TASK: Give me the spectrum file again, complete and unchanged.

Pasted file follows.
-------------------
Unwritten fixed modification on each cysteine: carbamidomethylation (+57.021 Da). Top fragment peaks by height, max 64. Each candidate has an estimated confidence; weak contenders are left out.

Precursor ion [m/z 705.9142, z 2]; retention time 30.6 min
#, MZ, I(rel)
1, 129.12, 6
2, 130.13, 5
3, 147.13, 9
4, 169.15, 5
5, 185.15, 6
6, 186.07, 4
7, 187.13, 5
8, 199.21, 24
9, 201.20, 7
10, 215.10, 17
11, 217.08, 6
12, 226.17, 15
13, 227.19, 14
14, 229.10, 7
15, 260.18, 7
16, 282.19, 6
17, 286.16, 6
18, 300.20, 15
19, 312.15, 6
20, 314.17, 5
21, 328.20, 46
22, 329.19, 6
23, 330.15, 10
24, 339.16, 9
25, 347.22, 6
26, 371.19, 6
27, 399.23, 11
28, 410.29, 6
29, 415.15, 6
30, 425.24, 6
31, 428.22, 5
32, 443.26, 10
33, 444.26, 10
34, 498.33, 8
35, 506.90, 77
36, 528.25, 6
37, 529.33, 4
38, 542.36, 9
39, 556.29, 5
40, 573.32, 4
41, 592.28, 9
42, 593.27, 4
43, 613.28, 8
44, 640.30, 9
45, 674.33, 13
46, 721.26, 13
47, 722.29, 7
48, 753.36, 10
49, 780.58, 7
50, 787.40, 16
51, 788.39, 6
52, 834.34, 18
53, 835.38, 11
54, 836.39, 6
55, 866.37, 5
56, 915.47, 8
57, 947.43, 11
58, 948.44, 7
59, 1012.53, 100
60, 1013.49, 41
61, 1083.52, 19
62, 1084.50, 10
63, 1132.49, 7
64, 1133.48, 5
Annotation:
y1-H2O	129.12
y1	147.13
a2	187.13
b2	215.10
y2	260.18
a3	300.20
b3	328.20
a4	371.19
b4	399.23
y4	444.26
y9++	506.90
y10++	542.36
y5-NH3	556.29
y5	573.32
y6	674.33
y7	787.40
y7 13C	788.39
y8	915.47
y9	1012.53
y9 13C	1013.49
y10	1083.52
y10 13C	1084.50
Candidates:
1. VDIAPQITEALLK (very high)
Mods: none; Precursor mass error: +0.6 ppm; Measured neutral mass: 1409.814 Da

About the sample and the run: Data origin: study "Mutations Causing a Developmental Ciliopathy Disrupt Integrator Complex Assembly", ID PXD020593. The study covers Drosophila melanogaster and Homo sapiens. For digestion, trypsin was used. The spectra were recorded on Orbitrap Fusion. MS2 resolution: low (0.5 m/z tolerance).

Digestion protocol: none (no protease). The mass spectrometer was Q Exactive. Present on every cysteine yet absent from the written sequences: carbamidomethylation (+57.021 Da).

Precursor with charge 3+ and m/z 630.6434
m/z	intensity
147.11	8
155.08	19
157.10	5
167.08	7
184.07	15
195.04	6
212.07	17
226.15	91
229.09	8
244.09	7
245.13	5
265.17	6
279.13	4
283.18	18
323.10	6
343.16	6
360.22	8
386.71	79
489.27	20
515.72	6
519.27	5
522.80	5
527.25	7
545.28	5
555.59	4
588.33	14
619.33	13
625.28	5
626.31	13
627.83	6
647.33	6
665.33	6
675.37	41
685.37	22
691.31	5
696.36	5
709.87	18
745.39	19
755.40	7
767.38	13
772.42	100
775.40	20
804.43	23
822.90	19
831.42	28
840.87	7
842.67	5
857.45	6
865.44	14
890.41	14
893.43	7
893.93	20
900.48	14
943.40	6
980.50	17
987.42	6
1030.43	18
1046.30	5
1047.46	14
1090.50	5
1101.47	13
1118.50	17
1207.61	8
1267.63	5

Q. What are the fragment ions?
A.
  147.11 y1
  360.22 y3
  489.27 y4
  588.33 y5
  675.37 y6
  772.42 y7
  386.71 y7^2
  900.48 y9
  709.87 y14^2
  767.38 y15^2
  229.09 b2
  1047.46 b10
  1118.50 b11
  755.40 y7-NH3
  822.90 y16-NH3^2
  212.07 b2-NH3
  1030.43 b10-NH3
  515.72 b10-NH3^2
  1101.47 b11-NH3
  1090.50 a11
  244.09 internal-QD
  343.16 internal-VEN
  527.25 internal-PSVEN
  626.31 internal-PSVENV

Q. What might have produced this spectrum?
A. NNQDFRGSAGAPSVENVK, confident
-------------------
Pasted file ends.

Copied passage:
Unwritten fixed modification on each cysteine: carbamidomethylation (+57.021 Da). Top fragment peaks by height, max 64. Each candidate has an estimated confidence; weak contenders are left out.

Precursor ion [m/z 705.9142, z 2]; retention time 30.6 min
#, MZ, I(rel)
1, 129.12, 6
2, 130.13, 5
3, 147.13, 9
4, 169.15, 5
5, 185.15, 6
6, 186.07, 4
7, 187.13, 5
8, 199.21, 24
9, 201.20, 7
10, 215.10, 17
11, 217.08, 6
12, 226.17, 15
13, 227.19, 14
14, 229.10, 7
15, 260.18, 7
16, 282.19, 6
17, 286.16, 6
18, 300.20, 15
19, 312.15, 6
20, 314.17, 5
21, 328.20, 46
22, 329.19, 6
23, 330.15, 10
24, 339.16, 9
25, 347.22, 6
26, 371.19, 6
27, 399.23, 11
28, 410.29, 6
29, 415.15, 6
30, 425.24, 6
31, 428.22, 5
32, 443.26, 10
33, 444.26, 10
34, 498.33, 8
35, 506.90, 77
36, 528.25, 6
37, 529.33, 4
38, 542.36, 9
39, 556.29, 5
40, 573.32, 4
41, 592.28, 9
42, 593.27, 4
43, 613.28, 8
44, 640.30, 9
45, 674.33, 13
46, 721.26, 13
47, 722.29, 7
48, 753.36, 10
49, 780.58, 7
50, 787.40, 16
51, 788.39, 6
52, 834.34, 18
53, 835.38, 11
54, 836.39, 6
55, 866.37, 5
56, 915.47, 8
57, 947.43, 11
58, 948.44, 7
59, 1012.53, 100
60, 1013.49, 41
61, 1083.52, 19
62, 1084.50, 10
63, 1132.49, 7
64, 1133.48, 5
Annotation:
y1-H2O	129.12
y1	147.13
a2	187.13
b2	215.10
y2	260.18
a3	300.20
b3	328.20
a4	371.19
b4	399.23
y4	444.26
y9++	506.90
y10++	542.36
y5-NH3	556.29
y5	573.32
y6	674.33
y7	787.40
y7 13C	788.39
y8	915.47
y9	1012.53
y9 13C	1013.49
y10	1083.52
y10 13C	1084.50
Candidates:
1. VDIAPQITEALLK (very high)
Mods: none; Precursor mass error: +0.6 ppm; Measured neutral mass: 1409.814 Da

About the sample and the run: Data origin: study "Mutations Causing a Developmental Ciliopathy Disrupt Integrator Complex Assembly", ID PXD020593. The study covers Drosophila melanogaster and Homo sapiens. For digestion, trypsin was used. The spectra were recorded on Orbitrap Fusion. MS2 resolution: low (0.5 m/z tolerance).

Digestion protocol: none (no protease). The mass spectrometer was Q Exactive. Present on every cysteine yet absent from the written sequences: carbamidomethylation (+57.021 Da).

Precursor with charge 3+ and m/z 630.6434
m/z	intensity
147.11	8
155.08	19
157.10	5
167.08	7
184.07	15
195.04	6
212.07	17
226.15	91
229.09	8
244.09	7
245.13	5
265.17	6
279.13	4
283.18	18
323.10	6
343.16	6
360.22	8
386.71	79
489.27	20
515.72	6
519.27	5
522.80	5
527.25	7
545.28	5
555.59	4
588.33	14
619.33	13
625.28	5
626.31	13
627.83	6
647.33	6
665.33	6
675.37	41
685.37	22
691.31	5
696.36	5
709.87	18
745.39	19
755.40	7
767.38	13
772.42	100
775.40	20
804.43	23
822.90	19
831.42	28
840.87	7
842.67	5
857.45	6
865.44	14
890.41	14
893.43	7
893.93	20
900.48	14
943.40	6
980.50	17
987.42	6
1030.43	18
1046.30	5
1047.46	14
1090.50	5
1101.47	13
1118.50	17
1207.61	8
1267.63	5

Q. What are the fragment ions?
A.
  147.11 y1
  360.22 y3
  489.27 y4
  588.33 y5
  675.37 y6
  772.42 y7
  386.71 y7^2
  900.48 y9
  709.87 y14^2
  767.38 y15^2
  229.09 b2
  1047.46 b10
  1118.50 b11
  755.40 y7-NH3
  822.90 y16-NH3^2
  212.07 b2-NH3
  1030.43 b10-NH3
  515.72 b10-NH3^2
  1101.47 b11-NH3
  1090.50 a11
  244.09 internal-QD
  343.16 internal-VEN
  527.25 internal-PSVEN
  626.31 internal-PSVENV

Q. What might have produced this spectrum?
A. NNQDFRGSAGAPSVENVK, confident